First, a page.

In his captivating short films, Los Angeles–based artist and filmmaker Kahlil Joseph (b. 1981, Seattle, WA) conjures the lush and impressionistic quality of dreams with particular reverence for quotidian moments and intimate scenes.
Kahlil Joseph, Fly Paper, 2017 (still). HD video installation, sound. Courtesy the artist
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Music always figures centrally in Joseph’s works, in which sounds reverberate as vital and powerful analogues for the play of images through which he chronicles the stories and rhythms of his subjects. As much as they plumb the history of cinema and moving images, Joseph’s films also find a parallel in the lyricism, complexity, and affective power of black musical traditions.
In “Kahlil Joseph: Shadow Play,” his first solo presentation in New York, Joseph will debut Fly Paper (2017), a new film installation that departs from his admiration of the work of Roy DeCarava (1919–2009), a photographer and artist known for his images of celebrated jazz musicians and everyday life in Harlem. With Fly Paper, Joseph extends DeCarava’s virtuosity with chiaroscuro effects to the moving image and brings together a range of film and digital footage to contemplate the dimensions of past, present, and future in Harlem and New York City. Joseph’s new film also touches on themes of filiation, influence, and legacy, marking a personal reckoning that intuitively calls upon his connections to the city through his family—and in particular, his late father, whom he cared for in Harlem at the end of his life. Fly Paper’s dynamic yet contemplative mood also builds on Joseph’s sense that layers of lived experience—and stories—are sedimented in the places that have played host to the aspirations and daily lives of countless individuals.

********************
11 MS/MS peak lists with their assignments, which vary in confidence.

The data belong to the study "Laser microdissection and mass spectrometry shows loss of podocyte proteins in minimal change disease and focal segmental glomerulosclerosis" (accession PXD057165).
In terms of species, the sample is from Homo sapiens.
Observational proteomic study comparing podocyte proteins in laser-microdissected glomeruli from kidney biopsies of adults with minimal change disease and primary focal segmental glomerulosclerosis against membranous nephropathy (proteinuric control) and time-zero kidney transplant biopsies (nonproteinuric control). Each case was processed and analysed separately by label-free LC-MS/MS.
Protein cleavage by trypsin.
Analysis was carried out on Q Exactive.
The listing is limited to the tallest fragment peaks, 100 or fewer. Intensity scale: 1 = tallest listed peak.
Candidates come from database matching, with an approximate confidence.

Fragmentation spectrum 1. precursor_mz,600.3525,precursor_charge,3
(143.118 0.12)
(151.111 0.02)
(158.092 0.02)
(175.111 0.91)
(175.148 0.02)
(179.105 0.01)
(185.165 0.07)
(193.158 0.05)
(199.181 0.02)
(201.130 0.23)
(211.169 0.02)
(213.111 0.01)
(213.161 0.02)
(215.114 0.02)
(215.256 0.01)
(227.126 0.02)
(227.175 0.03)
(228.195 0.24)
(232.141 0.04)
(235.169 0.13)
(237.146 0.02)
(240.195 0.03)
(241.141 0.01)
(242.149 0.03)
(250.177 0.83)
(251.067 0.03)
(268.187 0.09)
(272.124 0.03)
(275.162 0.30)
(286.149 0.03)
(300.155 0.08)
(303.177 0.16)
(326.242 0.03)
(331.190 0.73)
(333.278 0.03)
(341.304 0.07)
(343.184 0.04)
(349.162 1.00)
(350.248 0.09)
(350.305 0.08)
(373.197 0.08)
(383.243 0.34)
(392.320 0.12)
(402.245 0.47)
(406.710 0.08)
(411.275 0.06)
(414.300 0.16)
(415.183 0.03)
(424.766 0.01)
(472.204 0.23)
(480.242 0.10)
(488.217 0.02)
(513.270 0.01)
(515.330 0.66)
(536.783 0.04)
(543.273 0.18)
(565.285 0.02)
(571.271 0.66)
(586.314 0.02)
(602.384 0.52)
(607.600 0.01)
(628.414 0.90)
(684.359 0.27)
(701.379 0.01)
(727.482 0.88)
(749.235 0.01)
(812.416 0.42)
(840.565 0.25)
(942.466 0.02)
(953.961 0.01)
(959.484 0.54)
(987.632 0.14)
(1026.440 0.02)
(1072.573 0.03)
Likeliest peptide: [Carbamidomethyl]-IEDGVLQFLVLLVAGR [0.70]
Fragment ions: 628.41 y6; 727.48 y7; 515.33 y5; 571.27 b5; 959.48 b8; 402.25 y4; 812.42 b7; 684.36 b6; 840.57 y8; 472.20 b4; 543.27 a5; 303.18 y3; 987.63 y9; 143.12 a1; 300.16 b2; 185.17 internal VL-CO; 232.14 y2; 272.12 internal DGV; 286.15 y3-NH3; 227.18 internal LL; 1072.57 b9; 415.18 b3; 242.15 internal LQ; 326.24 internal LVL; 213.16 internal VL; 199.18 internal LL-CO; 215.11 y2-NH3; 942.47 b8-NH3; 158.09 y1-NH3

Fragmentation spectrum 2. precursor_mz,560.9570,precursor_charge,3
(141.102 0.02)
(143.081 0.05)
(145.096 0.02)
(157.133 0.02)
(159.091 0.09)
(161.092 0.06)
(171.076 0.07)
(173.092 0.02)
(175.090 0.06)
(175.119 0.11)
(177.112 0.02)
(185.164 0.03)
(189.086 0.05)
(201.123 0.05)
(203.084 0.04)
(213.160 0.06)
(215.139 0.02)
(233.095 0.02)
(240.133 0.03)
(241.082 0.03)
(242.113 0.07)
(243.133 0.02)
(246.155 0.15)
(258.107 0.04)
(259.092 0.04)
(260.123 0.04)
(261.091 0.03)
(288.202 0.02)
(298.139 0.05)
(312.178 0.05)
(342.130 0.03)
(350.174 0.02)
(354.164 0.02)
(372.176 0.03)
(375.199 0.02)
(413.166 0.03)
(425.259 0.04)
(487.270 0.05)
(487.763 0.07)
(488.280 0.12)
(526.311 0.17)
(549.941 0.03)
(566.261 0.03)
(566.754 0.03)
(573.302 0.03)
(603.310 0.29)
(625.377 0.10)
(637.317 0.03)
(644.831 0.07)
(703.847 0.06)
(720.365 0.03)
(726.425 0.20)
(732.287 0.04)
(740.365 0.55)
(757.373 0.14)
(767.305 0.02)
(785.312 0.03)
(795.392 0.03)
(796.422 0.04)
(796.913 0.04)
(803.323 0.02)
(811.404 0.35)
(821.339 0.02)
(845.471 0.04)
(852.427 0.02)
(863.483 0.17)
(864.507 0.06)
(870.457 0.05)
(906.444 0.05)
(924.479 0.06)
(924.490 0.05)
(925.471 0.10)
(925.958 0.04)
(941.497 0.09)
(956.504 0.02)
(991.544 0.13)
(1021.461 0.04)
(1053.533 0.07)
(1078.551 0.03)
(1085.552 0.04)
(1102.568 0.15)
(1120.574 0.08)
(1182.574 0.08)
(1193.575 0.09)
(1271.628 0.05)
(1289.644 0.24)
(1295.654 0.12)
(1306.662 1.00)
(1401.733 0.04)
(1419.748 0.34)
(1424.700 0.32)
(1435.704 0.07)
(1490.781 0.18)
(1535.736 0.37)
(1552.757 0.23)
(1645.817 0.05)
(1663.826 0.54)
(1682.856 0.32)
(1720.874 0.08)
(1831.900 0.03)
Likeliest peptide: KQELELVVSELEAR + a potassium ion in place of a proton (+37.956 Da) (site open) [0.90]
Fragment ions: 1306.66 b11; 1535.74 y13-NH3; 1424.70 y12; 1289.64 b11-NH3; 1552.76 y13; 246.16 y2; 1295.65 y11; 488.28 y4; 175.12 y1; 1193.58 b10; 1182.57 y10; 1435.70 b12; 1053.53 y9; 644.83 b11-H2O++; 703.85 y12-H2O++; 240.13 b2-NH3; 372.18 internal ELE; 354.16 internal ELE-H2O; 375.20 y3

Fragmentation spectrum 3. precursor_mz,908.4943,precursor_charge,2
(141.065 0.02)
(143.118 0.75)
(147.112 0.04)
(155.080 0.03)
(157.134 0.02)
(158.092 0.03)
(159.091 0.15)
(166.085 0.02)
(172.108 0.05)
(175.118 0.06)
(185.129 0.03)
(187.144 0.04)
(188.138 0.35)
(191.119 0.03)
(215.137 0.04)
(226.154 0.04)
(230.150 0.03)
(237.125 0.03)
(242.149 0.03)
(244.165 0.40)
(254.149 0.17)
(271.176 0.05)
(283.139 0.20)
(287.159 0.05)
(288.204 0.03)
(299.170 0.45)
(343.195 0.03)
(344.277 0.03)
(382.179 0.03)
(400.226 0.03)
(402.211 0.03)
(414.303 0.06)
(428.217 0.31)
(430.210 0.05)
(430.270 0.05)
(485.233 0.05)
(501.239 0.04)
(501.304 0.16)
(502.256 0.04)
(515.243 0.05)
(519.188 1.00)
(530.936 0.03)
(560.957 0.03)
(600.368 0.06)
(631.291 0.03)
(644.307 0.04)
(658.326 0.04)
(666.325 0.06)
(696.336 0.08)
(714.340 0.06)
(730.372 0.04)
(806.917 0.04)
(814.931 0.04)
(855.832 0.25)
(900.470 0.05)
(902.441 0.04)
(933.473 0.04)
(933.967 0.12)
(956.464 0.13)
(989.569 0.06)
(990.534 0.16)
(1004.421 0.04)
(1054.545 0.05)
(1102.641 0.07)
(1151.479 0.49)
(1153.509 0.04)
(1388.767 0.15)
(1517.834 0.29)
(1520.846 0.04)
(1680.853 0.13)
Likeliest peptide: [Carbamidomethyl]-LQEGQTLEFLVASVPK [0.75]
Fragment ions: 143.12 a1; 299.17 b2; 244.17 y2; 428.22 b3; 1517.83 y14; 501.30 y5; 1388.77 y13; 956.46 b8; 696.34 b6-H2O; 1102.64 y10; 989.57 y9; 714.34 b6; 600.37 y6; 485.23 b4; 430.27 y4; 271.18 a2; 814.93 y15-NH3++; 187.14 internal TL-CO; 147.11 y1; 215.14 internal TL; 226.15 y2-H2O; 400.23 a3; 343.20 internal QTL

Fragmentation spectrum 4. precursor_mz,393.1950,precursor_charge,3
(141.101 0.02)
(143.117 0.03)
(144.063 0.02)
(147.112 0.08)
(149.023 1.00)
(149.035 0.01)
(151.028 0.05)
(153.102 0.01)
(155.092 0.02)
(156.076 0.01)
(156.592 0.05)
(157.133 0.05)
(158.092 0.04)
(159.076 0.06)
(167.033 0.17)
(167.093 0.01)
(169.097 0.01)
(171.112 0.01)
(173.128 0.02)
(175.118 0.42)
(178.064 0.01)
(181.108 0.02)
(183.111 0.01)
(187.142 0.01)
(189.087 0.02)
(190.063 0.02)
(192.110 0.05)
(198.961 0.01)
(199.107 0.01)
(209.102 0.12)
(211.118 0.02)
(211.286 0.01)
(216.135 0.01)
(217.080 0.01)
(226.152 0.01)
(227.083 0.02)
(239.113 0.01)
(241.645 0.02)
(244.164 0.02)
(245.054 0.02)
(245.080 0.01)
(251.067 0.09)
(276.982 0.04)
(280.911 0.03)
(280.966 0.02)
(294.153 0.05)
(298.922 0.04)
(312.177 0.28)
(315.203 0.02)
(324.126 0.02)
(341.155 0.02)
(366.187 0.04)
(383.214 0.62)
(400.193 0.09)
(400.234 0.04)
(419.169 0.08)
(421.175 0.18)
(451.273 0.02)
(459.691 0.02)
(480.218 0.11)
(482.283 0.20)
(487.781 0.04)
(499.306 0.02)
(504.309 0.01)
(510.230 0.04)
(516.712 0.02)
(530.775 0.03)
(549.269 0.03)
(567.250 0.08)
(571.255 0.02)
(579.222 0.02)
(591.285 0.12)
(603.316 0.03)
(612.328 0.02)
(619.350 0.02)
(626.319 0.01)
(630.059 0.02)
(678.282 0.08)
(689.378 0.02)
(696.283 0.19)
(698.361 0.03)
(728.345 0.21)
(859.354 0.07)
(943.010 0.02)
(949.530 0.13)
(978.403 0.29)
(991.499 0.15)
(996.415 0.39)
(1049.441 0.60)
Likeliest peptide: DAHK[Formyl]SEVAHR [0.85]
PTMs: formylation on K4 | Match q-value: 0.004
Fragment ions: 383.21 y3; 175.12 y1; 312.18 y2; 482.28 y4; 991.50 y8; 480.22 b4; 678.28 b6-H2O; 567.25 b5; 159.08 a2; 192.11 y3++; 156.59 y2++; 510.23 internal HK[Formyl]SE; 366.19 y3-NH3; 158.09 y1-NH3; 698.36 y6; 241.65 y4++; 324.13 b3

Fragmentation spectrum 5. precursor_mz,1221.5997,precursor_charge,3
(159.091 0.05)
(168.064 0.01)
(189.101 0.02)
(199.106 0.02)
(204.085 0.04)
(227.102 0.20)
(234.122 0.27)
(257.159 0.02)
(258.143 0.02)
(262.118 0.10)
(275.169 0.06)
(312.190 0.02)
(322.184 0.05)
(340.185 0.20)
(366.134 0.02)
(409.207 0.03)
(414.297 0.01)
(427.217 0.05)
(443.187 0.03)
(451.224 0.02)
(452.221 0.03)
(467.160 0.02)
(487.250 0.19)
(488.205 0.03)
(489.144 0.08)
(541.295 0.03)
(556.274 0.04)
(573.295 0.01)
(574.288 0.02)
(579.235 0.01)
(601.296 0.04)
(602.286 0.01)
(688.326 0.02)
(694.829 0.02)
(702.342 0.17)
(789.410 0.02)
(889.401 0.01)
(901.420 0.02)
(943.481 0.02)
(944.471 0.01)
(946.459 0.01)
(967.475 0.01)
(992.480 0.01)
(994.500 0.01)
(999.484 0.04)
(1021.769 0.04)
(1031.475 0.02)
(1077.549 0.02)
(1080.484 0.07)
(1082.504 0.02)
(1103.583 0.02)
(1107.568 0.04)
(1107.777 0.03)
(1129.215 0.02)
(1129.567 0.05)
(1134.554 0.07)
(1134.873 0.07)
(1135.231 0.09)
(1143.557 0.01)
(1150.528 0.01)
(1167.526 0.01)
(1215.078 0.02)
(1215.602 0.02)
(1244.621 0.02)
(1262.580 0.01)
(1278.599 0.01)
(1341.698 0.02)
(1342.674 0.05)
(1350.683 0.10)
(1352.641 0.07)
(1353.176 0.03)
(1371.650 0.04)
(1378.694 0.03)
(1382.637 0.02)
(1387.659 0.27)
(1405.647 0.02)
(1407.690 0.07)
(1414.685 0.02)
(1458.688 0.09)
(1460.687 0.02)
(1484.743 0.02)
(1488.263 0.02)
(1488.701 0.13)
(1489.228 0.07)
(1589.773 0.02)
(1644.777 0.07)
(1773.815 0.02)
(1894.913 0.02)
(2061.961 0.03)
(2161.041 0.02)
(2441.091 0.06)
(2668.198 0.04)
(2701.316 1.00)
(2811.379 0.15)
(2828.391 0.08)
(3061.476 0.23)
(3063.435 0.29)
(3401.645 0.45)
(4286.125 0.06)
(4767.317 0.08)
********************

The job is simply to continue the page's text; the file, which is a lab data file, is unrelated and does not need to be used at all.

Harlem’s renown as the epicenter of black culture in the US is at the heart of Fly Paper, and Joseph’s film draws on an interplay of artistic forms as much as it engages his current relationship to an accomplished community of black artists, writers, actors, and musicians who call New York home. With its references to literature and narration, Fly Paper probes the ways in which the literary imagination parallels that of film and how the ordinary act of storytelling gives shape to larger histories or enduring myths. Installed as a large-scale projection with enveloping soundscapes, Fly Paper will compose a polyphonic portrait of black art and culture in New York City that invites a meditation on the slippery nature of memory, reverie, and the photographic image.
“Kahlil Joseph: Shadow Play” is curated by Natalie Bell, Assistant Curator, and Massimiliano Gioni, Edlis Neeson Artistic Director.